While much of their energy comes from Bernie Sanders supporters with previous campaign experience, they are also attracting young people just getting involved in politics as well as people who supported Hillary Clinton but believe the Democratic Party should move more to the left. Ocasio-Cortez tells me she plans to join the Congressional Progressive Caucus, the Medicare for All Caucus, and “quite a few others.” In addition to her well-known talking points—single-payer health care, climate justice, criminal-justice reform, immigrant justice, rejecting corporate money, and taking on the fossil-fuel lobby—“we’re starting to see a little more of a galvanized anti-war movement [in the House], and folks like Barbara Lee have really led the way on that.”
She also stresses the importance of building trust and the need for “radical transparency” from elected officials, particularly when addressing how she’ll make the necessary compromises in Washington without alienating her left-wing base. It’s crucial to communicate with constituents and, when necessary, to explain that “this is what we believe, this is what we are actively fighting for,” she says. “But also, these are the possibilities at the moment—whether it’s a Republican majority [or] a majority of more conservative Democrats on a given issue.”
Ocasio-Cortez also seems visibly frustrated by the recent criticisms coming from her own side. Responding to the angry reactions on Twitter over a few perceived missteps, she denounces “cynicism” as “the greatest enemy of the progressive left.” First came an interview after her election, in which she gave an answer on Israel/Palestine that was widely criticized—by the right for using the word “occupation” in relation to Palestine, and by the left for betraying her supposed ignorance of “geopolitics.”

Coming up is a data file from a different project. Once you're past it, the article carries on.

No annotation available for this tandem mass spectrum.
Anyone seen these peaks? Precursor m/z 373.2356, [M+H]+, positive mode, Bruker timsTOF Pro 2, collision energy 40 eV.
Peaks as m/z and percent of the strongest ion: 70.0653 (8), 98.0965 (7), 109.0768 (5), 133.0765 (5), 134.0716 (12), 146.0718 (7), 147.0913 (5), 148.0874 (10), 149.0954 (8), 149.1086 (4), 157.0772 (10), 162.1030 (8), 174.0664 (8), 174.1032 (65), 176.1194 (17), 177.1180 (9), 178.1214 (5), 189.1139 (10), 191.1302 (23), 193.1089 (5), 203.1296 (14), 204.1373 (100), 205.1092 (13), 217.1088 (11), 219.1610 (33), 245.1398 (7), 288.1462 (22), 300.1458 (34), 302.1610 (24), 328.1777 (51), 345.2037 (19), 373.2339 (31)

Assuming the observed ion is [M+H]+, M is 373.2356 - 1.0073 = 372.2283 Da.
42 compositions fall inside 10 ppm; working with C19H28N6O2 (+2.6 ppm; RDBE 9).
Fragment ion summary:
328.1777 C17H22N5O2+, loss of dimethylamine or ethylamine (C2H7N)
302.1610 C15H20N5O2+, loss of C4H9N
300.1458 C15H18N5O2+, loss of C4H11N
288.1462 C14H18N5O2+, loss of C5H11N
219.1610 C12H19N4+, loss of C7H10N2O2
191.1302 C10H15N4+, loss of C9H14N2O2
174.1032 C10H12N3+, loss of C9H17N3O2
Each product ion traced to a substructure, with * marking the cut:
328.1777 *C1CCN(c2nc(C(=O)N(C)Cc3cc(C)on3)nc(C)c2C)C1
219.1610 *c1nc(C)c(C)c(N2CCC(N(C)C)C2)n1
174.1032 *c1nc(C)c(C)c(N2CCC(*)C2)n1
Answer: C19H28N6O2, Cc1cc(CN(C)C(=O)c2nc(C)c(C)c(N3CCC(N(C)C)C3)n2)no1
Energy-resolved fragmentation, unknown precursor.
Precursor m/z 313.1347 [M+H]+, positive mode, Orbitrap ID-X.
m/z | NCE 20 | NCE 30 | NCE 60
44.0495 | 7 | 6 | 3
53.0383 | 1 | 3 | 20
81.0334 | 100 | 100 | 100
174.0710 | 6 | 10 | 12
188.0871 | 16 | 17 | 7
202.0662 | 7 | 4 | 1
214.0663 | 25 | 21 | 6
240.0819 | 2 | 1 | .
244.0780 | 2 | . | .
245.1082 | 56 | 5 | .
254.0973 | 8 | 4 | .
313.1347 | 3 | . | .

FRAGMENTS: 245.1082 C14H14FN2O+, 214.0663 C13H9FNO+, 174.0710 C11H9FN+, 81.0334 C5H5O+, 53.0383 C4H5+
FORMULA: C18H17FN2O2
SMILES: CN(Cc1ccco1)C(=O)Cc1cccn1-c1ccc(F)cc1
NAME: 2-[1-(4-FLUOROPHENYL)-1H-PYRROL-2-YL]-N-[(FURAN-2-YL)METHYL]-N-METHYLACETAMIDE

If you “take any individual person, and if I put [them] on the spot on giving me a flawless answer on the political status of Puerto Rico, for example—people are going to falter,” she says, adding that the idea that left-wing candidates can only run “if you’re flawless and ready to go on every single potential question you could ever be asked in any policy zone—it’s too high of a standard. We’re setting ourselves up to fail.”
And on lefty Twitter’s ire over her tweet about John McCain (“John McCain’s legacy represents an unparalleled example of human decency and American service”), she says, “We need to look at: Have the commitments changed? And I don’t think my commitments on any of these issues have changed at all. It’s one tweet, after a multi-decade public servant passed away—does that mean I’m no longer an anti-war candidate? That’s a ridiculous assumption to make. That’s a huge leap in logic.”
Ocasio-Cortez articulates how important it is to retain “the ability to have accountability” without “undermining our movement.” She is careful to avoid rejecting criticism outright. “I welcome the criticism,” she says. “But we need to look outward, too. We need to bring people in.” Discussing Julia Salazar, the candidate who recently won her New York State Senate primary by a wide margin despite a last-minute blitz of negative press, she says: “Old modes are not working the way that they used to. Politics is local. And if you really want to be effective, it’s super-important that you build grassroots, on-the-ground operations. That is how we win. When you have a strong enough on-the-ground operation, you can really fend off a lot.”